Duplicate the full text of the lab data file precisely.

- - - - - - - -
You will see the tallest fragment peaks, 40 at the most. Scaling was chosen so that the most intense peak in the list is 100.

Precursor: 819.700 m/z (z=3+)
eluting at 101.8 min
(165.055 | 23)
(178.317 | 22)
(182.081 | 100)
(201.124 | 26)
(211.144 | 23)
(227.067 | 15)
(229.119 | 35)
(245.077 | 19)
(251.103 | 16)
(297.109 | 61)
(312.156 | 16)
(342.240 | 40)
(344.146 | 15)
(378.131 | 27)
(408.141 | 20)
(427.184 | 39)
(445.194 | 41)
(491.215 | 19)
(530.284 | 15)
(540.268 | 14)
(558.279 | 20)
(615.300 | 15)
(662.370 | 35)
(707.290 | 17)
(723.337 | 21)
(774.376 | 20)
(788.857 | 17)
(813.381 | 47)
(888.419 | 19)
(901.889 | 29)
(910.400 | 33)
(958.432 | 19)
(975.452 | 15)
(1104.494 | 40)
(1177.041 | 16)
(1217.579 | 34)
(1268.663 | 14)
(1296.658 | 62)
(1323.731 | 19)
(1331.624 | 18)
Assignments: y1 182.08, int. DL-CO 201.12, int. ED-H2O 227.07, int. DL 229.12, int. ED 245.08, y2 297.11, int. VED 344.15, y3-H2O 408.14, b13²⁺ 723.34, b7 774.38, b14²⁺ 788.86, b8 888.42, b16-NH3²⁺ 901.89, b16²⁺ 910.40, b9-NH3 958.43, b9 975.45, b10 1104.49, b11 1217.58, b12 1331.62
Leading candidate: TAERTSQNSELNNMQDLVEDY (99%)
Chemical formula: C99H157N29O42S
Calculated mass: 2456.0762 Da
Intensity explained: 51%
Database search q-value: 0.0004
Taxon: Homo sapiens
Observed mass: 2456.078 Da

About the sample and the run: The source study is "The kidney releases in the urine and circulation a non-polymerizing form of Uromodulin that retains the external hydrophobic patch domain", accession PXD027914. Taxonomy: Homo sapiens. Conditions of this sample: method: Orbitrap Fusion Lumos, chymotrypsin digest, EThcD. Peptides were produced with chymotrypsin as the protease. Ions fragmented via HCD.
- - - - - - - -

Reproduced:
You will see the tallest fragment peaks, 40 at the most. Scaling was chosen so that the most intense peak in the list is 100.

Precursor: 819.700 m/z (z=3+)
eluting at 101.8 min
(165.055 | 23)
(178.317 | 22)
(182.081 | 100)
(201.124 | 26)
(211.144 | 23)
(227.067 | 15)
(229.119 | 35)
(245.077 | 19)
(251.103 | 16)
(297.109 | 61)
(312.156 | 16)
(342.240 | 40)
(344.146 | 15)
(378.131 | 27)
(408.141 | 20)
(427.184 | 39)
(445.194 | 41)
(491.215 | 19)
(530.284 | 15)
(540.268 | 14)
(558.279 | 20)
(615.300 | 15)
(662.370 | 35)
(707.290 | 17)
(723.337 | 21)
(774.376 | 20)
(788.857 | 17)
(813.381 | 47)
(888.419 | 19)
(901.889 | 29)
(910.400 | 33)
(958.432 | 19)
(975.452 | 15)
(1104.494 | 40)
(1177.041 | 16)
(1217.579 | 34)
(1268.663 | 14)
(1296.658 | 62)
(1323.731 | 19)
(1331.624 | 18)
Assignments: y1 182.08, int. DL-CO 201.12, int. ED-H2O 227.07, int. DL 229.12, int. ED 245.08, y2 297.11, int. VED 344.15, y3-H2O 408.14, b13²⁺ 723.34, b7 774.38, b14²⁺ 788.86, b8 888.42, b16-NH3²⁺ 901.89, b16²⁺ 910.40, b9-NH3 958.43, b9 975.45, b10 1104.49, b11 1217.58, b12 1331.62
Leading candidate: TAERTSQNSELNNMQDLVEDY (99%)
Chemical formula: C99H157N29O42S
Calculated mass: 2456.0762 Da
Intensity explained: 51%
Database search q-value: 0.0004
Taxon: Homo sapiens
Observed mass: 2456.078 Da

About the sample and the run: The source study is "The kidney releases in the urine and circulation a non-polymerizing form of Uromodulin that retains the external hydrophobic patch domain", accession PXD027914. Taxonomy: Homo sapiens. Conditions of this sample: method: Orbitrap Fusion Lumos, chymotrypsin digest, EThcD. Peptides were produced with chymotrypsin as the protease. Ions fragmented via HCD.